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Melisa Pierre-Louis Professor Brett English 10 December 2nd, 2016 A Midsummer Night’s Dream Annotated essay. A Midsummer Night’s Dream by William Shakespeare is a comedy that contains a lot of aspects. They communicate in one way or another to the audience, depending on how we (the audience) analyze what Shakespeare is trying to convey.
Dissension from Imitation: Assessing René Girard’s “Myth and Ritual in Shakespeare: A Midsummer Night’s Dream” One observation René Girard brings up is a presence of two plays, or types of play, under the name of A Midsummer Night’s Dream. Girard leads into main misconception readers, critics, and the audience usually have when reading A Midsummer Night’s Dream. They believe that the play is one of Shakespeare’s weakest due to their insistence on any text they read or any object in their environment must make sense by leading to a clear, nonnegotiable end and so dismiss events that do not fit into their knowledge of reality. Meanwhile, Girard claims this prevents this group from seeing the motives behind the character’s war-like actions.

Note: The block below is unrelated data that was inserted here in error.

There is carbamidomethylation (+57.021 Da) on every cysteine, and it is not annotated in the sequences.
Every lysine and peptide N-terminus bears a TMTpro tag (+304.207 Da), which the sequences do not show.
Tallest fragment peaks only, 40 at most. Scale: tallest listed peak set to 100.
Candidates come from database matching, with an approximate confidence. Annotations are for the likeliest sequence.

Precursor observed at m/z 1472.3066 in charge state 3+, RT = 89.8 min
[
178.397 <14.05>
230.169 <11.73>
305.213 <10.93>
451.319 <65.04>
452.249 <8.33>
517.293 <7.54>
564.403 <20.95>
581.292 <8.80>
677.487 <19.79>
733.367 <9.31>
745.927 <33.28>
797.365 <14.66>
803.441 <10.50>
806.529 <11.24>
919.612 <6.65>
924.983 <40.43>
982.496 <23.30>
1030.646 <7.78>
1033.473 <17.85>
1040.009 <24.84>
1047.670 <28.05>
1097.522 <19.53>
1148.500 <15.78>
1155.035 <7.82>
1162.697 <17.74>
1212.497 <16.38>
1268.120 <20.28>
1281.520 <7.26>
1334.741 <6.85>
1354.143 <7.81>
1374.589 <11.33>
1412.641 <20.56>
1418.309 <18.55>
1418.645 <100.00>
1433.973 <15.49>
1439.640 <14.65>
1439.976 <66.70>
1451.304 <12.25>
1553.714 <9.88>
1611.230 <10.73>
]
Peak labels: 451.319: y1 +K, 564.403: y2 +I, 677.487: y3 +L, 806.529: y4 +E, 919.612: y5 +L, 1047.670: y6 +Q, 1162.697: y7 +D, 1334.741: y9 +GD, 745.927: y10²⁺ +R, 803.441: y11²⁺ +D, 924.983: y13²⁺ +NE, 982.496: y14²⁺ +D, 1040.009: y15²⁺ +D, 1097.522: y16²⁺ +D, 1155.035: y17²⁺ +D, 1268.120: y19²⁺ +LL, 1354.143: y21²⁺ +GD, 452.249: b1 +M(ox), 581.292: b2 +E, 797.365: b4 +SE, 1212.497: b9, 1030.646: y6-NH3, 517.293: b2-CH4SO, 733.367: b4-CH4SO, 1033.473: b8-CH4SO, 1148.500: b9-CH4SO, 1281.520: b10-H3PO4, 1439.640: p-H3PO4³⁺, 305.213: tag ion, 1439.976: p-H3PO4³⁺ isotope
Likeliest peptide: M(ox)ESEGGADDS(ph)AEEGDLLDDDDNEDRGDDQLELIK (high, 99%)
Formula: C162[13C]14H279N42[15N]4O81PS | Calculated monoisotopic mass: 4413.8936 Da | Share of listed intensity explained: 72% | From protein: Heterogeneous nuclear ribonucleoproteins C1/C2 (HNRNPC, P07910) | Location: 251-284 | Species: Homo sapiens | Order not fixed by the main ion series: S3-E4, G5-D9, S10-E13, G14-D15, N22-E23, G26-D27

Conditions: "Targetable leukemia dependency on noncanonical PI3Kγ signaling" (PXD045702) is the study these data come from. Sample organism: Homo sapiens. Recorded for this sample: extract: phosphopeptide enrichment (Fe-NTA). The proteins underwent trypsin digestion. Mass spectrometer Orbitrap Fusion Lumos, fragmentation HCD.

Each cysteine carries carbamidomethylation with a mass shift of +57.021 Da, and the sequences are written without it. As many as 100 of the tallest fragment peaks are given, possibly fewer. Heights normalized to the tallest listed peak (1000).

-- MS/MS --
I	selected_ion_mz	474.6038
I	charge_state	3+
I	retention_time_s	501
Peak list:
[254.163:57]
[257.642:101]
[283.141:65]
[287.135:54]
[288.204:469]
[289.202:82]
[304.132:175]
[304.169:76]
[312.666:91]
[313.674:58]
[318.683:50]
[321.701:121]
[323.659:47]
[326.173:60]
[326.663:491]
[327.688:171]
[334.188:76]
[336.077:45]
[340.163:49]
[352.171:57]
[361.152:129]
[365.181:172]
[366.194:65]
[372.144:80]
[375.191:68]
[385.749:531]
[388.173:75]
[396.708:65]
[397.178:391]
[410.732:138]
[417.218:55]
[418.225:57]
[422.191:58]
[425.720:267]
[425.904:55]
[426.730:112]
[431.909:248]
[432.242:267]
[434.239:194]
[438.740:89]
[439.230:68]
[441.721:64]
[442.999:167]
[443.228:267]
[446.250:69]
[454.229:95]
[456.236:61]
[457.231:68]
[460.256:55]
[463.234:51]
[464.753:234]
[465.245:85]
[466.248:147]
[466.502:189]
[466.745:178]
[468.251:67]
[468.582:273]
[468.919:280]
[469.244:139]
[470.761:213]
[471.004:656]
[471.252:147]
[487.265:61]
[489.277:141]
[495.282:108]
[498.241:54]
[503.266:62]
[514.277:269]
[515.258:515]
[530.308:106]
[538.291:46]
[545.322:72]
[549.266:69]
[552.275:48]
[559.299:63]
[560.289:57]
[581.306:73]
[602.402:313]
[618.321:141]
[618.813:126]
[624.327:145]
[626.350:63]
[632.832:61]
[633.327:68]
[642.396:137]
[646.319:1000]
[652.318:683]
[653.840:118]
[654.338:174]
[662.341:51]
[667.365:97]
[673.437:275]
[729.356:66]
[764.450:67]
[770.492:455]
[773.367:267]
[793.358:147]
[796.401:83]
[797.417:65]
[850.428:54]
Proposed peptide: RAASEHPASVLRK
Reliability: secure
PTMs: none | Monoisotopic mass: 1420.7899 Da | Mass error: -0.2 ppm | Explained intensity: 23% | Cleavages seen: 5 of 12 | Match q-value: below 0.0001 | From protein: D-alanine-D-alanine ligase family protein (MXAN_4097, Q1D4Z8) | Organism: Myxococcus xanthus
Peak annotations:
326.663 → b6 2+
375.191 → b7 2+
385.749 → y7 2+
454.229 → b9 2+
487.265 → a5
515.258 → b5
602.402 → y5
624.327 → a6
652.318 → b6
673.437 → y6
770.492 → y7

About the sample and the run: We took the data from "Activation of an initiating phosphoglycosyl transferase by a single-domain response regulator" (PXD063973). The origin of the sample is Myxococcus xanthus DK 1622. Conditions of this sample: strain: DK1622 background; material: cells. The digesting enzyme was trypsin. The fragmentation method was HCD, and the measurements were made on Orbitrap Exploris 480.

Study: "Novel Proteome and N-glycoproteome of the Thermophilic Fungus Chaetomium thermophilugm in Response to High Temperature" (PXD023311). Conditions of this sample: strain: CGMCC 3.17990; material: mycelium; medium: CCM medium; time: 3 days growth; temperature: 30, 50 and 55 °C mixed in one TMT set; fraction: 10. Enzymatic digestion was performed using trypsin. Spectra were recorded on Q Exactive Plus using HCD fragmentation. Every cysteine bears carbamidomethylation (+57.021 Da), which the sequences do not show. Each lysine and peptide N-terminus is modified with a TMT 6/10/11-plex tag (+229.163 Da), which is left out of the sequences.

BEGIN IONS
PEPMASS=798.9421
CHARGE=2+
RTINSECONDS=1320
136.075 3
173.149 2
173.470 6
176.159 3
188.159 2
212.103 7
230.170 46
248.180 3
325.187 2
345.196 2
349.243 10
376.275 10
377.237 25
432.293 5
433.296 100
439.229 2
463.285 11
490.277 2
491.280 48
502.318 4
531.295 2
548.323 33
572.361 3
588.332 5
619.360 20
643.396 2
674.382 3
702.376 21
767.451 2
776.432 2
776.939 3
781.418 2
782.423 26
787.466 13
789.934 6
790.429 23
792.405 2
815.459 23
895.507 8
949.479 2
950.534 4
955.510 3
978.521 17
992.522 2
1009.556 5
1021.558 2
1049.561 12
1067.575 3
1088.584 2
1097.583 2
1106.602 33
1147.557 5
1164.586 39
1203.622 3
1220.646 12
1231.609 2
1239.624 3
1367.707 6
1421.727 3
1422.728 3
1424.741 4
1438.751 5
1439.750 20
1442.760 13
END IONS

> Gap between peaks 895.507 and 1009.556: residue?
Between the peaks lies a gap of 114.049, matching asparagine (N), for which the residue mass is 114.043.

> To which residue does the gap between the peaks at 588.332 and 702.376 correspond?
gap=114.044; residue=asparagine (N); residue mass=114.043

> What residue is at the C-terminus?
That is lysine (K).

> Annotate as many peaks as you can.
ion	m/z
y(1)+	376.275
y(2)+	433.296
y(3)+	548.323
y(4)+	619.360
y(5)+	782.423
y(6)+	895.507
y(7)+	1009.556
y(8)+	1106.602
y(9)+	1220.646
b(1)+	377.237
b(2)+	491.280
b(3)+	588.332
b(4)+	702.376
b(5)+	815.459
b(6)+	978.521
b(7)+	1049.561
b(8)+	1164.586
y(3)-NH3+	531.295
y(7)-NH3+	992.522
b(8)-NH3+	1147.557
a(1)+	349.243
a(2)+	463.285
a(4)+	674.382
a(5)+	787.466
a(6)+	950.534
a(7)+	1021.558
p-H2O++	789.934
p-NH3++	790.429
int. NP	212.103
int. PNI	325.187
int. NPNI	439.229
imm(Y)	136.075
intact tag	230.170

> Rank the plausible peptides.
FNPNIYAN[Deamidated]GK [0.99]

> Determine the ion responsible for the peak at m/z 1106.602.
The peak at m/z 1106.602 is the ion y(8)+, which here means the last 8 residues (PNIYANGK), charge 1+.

With the mass amount of entertainment and media that gets shoved in our faces on a daily basis, it can be a difficult task to look between the lines and see what’s really going on. While many of our favorite shows, movies, and books seem like light entertainment, they often carry hidden messages meant to sway us into a particular worldview. Blackmail in A Midsummer Night’s Dream, drug abuse and promiscuity in Scooby Doo, and mistrust and paranoia in If You Give A Mouse A Cookie are just a few examples of why we need to be consciously aware of what media is trying to tell us. William Shakespeare 's A Midsummer Night’s Dream shows us that he thought slavery was okay.